An Italian prospective cohort study determined that, on admission, elevation in ESR above 75 mm/h and body temperature >38 °C were associated with a 4.6 and 8.8-fold increased risk of colectomy, respectively.[33] Persistence of diarrhoeal symptoms despite intravenous corticosteroids has also been associated with poorer outcomes. A less than 40% reduction in bowel motions after 5 days of steroids has been shown to be predictive of eventual treatment failure, whereas cessation of rectal bleeding was predictive of steroid responsiveness.[28,33]

Following 3 days of intravenous steroids, established prognostic models should guide further management. In a study by Travis et al., 51 cases of ASUC were treated with intensively scheduled 6-hourly 100 mg doses of intravenous hydrocortisone and rectal steroid enemas.[9] Low stool frequency and CRP on day 3 following steroid initiation were predictive of treatment response – with clinical remission defined as ≤3 stools/day with the absence of visible blood after 7 days. In contrast, patients with >8 stools/day, or 3–8 stools/day with CRP >45 mg/L had an 85% risk of steroid failure and progression to colectomy (PPV 85%) (Table 2).

The Ho risk index (Table 3) was derived from findings of a Scottish cohort study, which identified key predictors of steroid failure in 167 patients with ASUC.[37] A scoring system was established with regression analysis based on statistically significant variables – including day 3 stool frequency, serum albumin and the presence of colonic dilatation. The study showed that 6–9 daily bowel motions in conjunction with hypoalbuminaemia (<30 g/L) had a 45% positive predictive value for colectomy. The presence of colonic dilatation or >9 daily stools was predictive of nonresponse in 85% of patients. Hypoalbuminaemia also correlated with poorer outcomes in a Scottish retrospective study involving 39 patients with steroid-refractory ASUC.[38] Serum albumin levels of <34 g/L on day 3 of steroid therapy (seen in 31/39 patients) were found to be predictive of colectomy – 9/18 patients (50%) with albumin <34 g/L underwent colectomy compared to 1/13 patients (8%) with >34 g/L; (P = 0.02, OR = 12.0, 95% CI: 1.28–112.7). In this study, hypoalbuminaemia had a sensitivity of 57.1% (95% CI: 34.0–78.2%) and specificity of 90.0% (95% CI: 55.5–99.8) for colectomy.

Studies have also advocated the measurement of faecal markers, in particular faecal calprotectin (FC) and lactoferrin, and more recently S100A12 and M2-pyruvate kinase.[39,40] However, the utility of faecal markers in comparison to clinical monitoring is yet to be determined as the former are generic measures of colonic inflammation, lack specificity for the disease process and are limited by large inter-individual variation. While FC levels appear to be reliable markers of treatment response during steroid therapy, levels measured early in the disease course (days 0 and 4 post-steroid administration) have not been found to correlate with disease prognosis beyond 12 months.[41] In the paediatric setting, clinical monitoring with the Paediatric Ulcerative Colitis Activity Index (PUCAI) has been shown to predict for short-term colectomy more accurately than any faecal marker.[39]

Radiologic predictors of disease course include abdominal plain films to screen for colonic dilatation (>5.5 cm). Typically, the presence of colonic dilatation is indicative of the need for high acuity care and confers a 75% positive predictive value for progression to colectomy.[42] The presence of mucosal islands and small bowel ileus, evidenced by three or more small bowel loops of gas on X-ray, has also been shown to predict medical therapy failure, with the latter associated with colectomy in 73% of patients.[43] A potential role for colonic MRI has been explored in the literature. The total colonic inflammation score (TCIS) was devised to enable standardised MRI assessment of severity and prognosis in ASUC.[44] The score, ranging from 6 to 95, was derived from radiologist assessment of T2-weighted images, on the basis of segmental haustral loss, mural thickness, oedema and colonic dilatation. TCIS on admission was shown to correlate with levels of CRP (Kendall's tau = 0.45, 95% CI: 0.11–0.79, P = 0.006), and stool frequency (Kendall's tau = 0.39, 95% CI: 0.14–0.64, P = 0.02). Accordingly, the TCIS fell after therapy indicating a decrease in levels of inflammation. Unlike CRP and stool frequency, radiological scoring correlated with length of hospital stay (Kendall's tau 0.40, 95% CI: 0.11–0.69, P = 0.02). Among patients discharged within 1 week of admission, 14% (1/7) had an admission TCIS >20, whereas among patients who required more extensive admission for 1 week or longer, 64% (7/11) had an admission TCIS >20 [PPV 0.9, NPV 0.5, sensitivity 65% (95% CI: 36–86) and specificity 86% (95% CI: 42–99)]. Overall, these data suggest that the MRI-based TCIS may represent a radiological counterpart to established laboratory markers in UC. However, effective implementation of this approach is contingent on accessibility and availability of appropriate imaging modalities.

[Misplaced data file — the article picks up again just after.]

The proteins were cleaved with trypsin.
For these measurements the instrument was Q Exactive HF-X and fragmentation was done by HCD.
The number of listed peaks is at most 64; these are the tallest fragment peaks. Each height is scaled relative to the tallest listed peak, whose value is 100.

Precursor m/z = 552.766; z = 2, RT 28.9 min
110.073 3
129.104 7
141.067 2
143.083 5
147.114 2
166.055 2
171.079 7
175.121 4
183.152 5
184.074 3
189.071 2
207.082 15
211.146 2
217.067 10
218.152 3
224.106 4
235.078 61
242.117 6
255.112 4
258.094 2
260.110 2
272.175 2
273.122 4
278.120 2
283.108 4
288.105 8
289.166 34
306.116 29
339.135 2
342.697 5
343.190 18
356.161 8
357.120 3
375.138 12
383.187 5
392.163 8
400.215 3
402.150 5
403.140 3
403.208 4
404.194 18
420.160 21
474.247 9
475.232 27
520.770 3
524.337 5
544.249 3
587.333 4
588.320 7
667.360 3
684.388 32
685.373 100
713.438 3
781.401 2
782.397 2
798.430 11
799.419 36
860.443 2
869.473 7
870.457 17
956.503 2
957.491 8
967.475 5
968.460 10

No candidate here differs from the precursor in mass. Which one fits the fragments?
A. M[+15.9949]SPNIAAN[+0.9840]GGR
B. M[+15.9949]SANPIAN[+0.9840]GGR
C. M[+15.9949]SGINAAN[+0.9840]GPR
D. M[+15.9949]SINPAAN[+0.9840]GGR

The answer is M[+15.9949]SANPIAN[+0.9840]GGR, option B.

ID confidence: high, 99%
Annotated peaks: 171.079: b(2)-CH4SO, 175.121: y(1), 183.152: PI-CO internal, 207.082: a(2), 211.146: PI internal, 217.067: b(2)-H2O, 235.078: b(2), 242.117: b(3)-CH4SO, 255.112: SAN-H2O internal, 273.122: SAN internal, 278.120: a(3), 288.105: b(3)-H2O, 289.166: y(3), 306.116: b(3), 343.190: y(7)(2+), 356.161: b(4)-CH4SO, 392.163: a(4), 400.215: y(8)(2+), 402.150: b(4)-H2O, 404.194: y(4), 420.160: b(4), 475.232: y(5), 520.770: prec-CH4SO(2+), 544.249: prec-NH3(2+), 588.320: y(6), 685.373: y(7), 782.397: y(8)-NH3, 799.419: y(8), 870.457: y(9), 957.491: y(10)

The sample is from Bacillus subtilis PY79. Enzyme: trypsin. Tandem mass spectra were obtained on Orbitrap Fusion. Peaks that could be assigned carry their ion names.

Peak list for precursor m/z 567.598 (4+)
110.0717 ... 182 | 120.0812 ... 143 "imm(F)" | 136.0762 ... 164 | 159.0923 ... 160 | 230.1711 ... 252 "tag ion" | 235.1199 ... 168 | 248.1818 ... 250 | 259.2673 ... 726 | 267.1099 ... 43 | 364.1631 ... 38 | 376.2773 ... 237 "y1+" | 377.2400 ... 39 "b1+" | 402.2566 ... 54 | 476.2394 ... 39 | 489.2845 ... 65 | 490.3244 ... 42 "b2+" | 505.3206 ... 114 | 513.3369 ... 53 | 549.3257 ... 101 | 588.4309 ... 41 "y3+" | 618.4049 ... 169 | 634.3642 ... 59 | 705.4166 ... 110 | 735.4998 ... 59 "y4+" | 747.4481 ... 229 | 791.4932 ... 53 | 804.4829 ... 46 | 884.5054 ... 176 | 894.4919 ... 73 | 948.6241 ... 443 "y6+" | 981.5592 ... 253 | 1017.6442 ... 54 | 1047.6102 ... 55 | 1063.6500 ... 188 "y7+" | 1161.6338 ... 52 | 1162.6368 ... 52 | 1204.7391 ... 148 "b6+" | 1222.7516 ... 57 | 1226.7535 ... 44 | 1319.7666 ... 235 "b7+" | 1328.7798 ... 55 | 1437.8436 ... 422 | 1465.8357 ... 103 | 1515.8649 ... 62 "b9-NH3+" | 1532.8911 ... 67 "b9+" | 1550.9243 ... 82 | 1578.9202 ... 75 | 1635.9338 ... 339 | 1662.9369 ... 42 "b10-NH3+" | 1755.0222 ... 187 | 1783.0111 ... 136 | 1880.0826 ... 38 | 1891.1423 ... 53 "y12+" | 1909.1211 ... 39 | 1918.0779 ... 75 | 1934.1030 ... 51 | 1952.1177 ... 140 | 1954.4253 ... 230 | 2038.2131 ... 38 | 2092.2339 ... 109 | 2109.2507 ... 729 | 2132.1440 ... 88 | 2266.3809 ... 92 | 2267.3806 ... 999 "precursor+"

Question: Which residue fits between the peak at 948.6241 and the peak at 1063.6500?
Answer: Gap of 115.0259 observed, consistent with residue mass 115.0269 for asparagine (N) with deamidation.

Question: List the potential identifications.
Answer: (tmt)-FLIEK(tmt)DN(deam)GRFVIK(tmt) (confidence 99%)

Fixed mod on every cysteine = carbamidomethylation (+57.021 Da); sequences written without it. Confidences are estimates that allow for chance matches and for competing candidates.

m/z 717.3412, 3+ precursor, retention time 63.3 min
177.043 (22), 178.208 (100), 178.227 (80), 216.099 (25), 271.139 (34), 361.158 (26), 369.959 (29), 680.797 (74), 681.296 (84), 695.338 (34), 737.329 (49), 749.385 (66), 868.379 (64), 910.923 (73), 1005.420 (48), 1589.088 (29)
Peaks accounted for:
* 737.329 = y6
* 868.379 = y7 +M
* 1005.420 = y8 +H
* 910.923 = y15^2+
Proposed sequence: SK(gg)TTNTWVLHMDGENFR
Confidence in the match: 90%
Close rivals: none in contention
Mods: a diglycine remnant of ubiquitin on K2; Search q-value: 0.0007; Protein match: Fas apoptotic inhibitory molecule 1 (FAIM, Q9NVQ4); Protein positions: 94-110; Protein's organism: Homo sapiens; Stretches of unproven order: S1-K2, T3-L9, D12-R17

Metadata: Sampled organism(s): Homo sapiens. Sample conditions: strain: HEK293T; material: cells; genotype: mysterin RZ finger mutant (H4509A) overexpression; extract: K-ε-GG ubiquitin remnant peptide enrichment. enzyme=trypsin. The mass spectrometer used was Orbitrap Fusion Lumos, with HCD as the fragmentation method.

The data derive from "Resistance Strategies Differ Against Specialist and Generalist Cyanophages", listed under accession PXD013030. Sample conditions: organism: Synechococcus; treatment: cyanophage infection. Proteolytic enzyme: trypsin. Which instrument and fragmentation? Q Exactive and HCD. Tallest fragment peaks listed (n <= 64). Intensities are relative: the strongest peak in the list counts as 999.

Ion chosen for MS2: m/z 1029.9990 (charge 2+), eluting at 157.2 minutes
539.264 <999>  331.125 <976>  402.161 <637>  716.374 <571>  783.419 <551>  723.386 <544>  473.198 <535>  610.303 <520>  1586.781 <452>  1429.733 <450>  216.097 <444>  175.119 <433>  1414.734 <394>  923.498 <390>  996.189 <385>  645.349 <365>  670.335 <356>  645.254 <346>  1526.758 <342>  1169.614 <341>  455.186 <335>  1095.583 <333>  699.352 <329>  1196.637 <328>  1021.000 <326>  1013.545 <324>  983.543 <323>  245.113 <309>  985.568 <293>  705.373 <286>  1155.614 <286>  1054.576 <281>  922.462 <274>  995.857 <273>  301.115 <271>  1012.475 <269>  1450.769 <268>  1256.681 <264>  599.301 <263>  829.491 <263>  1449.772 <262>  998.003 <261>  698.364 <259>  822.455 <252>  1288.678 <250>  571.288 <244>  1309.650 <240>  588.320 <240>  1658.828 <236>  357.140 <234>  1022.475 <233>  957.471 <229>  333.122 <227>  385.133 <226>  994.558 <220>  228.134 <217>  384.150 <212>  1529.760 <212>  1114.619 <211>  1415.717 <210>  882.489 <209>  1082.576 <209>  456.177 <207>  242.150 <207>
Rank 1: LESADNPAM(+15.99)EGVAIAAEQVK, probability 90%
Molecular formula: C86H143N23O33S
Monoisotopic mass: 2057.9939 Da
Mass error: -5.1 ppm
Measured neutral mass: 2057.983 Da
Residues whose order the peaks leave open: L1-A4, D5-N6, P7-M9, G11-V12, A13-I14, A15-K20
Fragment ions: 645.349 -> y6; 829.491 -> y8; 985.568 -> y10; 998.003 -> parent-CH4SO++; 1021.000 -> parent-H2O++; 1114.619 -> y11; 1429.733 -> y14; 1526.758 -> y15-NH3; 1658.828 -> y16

There is an emerging role for endoscopic risk stratification in identifying patients likely to require salvage therapy. A recent retrospective study of 89 patients with ASUC correlated greater endoscopic severity on admission with poorer disease outcomes.[45] Endoscopic severity was classified according to the Ulcerative Colitis Endoscopic Index of Severity (UCEIS), accounting for a range of endoscopic findings, including vascular pattern, active bleeding and the presence and depth of colonic erosions and ulcers.[46] Study outcomes were defined as colectomy, readmission, death and the requirement for rescue therapy, with a median follow-up duration of 13 months. In total, 36 patients (40%) required either infliximab or ciclosporin rescue therapy. Of patients with an UCEIS score ≥7/8, 11 of 14 (79%) required salvage therapy. Similarly, 27 of 54 (50%) patients with UCEIS score ≥5/8 needed salvage therapy; in contrast to only 9 of 33 (27%) patients with UCEIS score <5/8 (P = 0.037).

European Crohn's and Colitis Organisation guidelines define an adequate steroid response as a decrease in activity index of >30% with a reduction in rectal bleeding and endoscopic subscore.[31] At present there is no standardised activity index for ulcerative colitis and multiple activity indices are utilised in clinical practice.[47] While numerous studies have established the importance of monitoring clinical and laboratory variables alongside radiological and endoscopic parameters, the criteria for steroid nonresponse and predictors of nonresponse in ASUC remain relatively heterogeneous.